Front Page Titles (by Subject) INFERNO V - The Divine Comedy, Vol. 1 (Inferno) (English trans.)
INFERNO V - Dante Alighieri, The Divine Comedy, Vol. 1 (Inferno) (English trans.) 
The Divine Comedy of Dante Alighieri. The Italian Text with a Translation in English Blank Verse and a Commentary by Courtney Langdon, vol. 1 (Inferno) (Cambridge: Harvard University Press, 1918). English version.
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The Second Circle. Sexual Intemperance
The Lascivious and Adulterers
- Thus from the first of circles I went down
- into the second, which surrounds less space,
- and all the greater pain, which goads to wailing.
- There Minos stands in horrid guise, and snarls;
- inside the entrance he examines sins,
- judges, and, as he girds himself, commits.
- I mean that when an ill-born soul appears
- before him, it confesses itself wholly;
- and thereupon that Connoisseur of sins
- perceives what place in Hell belongs to it,
- and girds him with his tail as many times,
- as are the grades he wishes it sent down.
- Before him there are always many standing;
- they go to judgment, each one in his turn;
- they speak and hear, and then are downward hurled.
- “O thou that comest to the inn of woe,”
- said Minos, giving up, on seeing me,
- the execution of so great a charge,
- “see how thou enter, and in whom thou put
- thy trust; let not the gate-way’s width deceive thee!”
- To him my Leader: “Why dost thou, too, cry?
- Hinder thou not his fate-ordained advance;
- thus is it yonder willed, where there is power
- to do whate’er is willed; so ask no more!”
- And now the woeful sounds of actual pain
- begin to break upon mine ears; I now
- am come to where much wailing smiteth me.
- I reached a region silent of all light,
- which bellows as the sea doth in a storm,
- if lashed and beaten by opposing winds.
- The infernal hurricane, which never stops,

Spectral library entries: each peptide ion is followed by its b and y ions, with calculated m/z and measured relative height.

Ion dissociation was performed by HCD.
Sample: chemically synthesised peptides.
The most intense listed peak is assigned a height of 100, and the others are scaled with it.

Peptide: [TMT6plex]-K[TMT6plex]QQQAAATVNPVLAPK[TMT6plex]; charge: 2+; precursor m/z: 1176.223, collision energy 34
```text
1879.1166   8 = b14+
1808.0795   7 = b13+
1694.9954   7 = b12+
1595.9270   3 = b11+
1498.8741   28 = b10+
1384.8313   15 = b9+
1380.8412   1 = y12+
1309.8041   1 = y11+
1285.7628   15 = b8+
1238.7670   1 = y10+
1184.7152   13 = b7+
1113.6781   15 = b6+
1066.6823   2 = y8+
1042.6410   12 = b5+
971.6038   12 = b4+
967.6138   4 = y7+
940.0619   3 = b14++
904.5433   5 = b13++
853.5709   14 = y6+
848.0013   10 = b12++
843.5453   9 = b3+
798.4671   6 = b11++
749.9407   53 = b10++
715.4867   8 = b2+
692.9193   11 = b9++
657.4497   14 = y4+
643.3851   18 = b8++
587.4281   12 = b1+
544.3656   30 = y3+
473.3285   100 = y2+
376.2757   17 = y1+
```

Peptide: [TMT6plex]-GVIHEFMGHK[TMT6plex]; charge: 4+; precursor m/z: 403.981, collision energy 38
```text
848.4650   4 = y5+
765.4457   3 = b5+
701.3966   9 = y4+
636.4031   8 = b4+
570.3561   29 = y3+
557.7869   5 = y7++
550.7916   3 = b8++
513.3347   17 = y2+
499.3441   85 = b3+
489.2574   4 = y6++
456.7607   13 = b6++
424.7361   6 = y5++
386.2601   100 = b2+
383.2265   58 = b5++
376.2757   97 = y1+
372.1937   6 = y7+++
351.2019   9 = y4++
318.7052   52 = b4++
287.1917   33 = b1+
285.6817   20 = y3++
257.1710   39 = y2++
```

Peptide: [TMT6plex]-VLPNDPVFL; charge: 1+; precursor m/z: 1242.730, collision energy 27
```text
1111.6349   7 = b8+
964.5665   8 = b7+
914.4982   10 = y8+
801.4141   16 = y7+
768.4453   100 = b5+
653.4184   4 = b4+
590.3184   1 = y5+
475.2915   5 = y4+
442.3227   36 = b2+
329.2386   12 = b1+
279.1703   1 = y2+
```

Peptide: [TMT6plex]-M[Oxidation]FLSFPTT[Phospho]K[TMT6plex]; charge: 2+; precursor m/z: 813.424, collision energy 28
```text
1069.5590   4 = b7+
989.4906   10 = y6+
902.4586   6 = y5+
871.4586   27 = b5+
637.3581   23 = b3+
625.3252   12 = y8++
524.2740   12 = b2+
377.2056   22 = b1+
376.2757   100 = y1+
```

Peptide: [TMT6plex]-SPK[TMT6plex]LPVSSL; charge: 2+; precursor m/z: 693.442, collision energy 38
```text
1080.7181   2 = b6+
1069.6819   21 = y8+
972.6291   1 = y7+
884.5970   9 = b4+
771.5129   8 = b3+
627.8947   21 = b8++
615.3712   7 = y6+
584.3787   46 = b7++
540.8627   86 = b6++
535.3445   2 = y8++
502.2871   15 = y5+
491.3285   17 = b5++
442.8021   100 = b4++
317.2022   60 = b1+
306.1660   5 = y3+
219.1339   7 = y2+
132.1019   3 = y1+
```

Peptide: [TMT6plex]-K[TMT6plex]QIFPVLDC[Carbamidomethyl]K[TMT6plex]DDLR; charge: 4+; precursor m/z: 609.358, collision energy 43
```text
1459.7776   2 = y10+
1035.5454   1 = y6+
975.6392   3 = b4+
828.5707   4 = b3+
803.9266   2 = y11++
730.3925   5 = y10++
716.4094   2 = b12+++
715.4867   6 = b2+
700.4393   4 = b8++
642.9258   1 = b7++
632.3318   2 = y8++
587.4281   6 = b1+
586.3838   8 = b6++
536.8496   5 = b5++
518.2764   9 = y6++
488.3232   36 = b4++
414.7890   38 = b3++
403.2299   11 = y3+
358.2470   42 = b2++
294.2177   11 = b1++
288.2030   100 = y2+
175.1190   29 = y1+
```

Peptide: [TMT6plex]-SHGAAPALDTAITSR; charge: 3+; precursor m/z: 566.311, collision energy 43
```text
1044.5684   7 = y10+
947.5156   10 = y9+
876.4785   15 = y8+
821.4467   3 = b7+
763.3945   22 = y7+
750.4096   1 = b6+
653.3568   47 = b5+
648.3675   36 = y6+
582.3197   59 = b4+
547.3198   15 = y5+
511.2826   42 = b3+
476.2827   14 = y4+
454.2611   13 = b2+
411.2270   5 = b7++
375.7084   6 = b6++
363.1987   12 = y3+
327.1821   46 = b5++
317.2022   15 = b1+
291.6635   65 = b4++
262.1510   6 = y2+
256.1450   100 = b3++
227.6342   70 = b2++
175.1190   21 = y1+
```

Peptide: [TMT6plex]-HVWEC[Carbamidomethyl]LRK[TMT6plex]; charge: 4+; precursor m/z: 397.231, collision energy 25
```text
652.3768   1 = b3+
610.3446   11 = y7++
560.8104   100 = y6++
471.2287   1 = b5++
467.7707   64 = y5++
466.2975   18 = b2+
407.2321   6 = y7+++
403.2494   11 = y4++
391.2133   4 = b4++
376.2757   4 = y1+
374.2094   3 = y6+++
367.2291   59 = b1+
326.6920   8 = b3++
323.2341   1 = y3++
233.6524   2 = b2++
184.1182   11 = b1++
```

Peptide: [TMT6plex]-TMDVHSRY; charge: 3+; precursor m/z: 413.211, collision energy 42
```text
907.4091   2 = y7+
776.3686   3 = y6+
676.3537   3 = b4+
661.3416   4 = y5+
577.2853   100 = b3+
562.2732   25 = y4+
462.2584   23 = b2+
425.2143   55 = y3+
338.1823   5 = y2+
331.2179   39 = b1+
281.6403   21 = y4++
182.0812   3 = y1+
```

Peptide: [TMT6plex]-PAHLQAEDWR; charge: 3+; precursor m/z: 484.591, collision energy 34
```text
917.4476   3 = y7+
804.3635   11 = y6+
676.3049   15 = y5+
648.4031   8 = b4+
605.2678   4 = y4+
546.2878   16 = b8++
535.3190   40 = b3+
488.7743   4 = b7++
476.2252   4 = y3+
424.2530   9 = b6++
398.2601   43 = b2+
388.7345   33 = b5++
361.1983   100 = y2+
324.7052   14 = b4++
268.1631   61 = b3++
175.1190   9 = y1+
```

- carries the spirits onward with its sweep,
- and, as it whirls and smites them, gives them pain.
- Whene’er they come before the shattered rock,
- there lamentations, moans and shrieks are heard;
- there, cursing, they blaspheme the Power Divine.
- I understood that to this kind of pain
- are doomed those carnal sinners, who subject
- their reason to their sensual appetite.
- And as their wings bear starlings on their way,
- when days are cold, in full and wide-spread flocks;
- so doth that blast the evil spirits bear;
- this way and that, and up and down it leads them;
- nor only doth no hope of rest, but none
- of lesser suffering, ever comfort them.
- And even as cranes move on and sing their lays,
- forming the while a long line in the air;
- thus saw I coming, uttering cries of pain,
- shades borne along upon the aforesaid storm;
- I therefore said: “Who, Teacher, are the people
- the gloomy air so cruelly chastises?”
- “The first of those of whom thou wouldst have news,”
- the latter thereupon said unto me,
- “was empress over lands of many tongues.
- To sexual vice so wholly was she given,
- that lust she rendered lawful in her laws,
- thus to remove the blame she had incurred.
- Semiramis she is, of whom one reads
- that she gave suck to Ninus, and became
- his wife; she held the land the Soldan rules.
- The next is she who killed herself through love,
- and to Sichaeus’ ashes broke her faith;
- the lustful Cleopatra follows her.
- See Helen, for whose sake so long a time
- of guilt rolled by, and great Achilles see,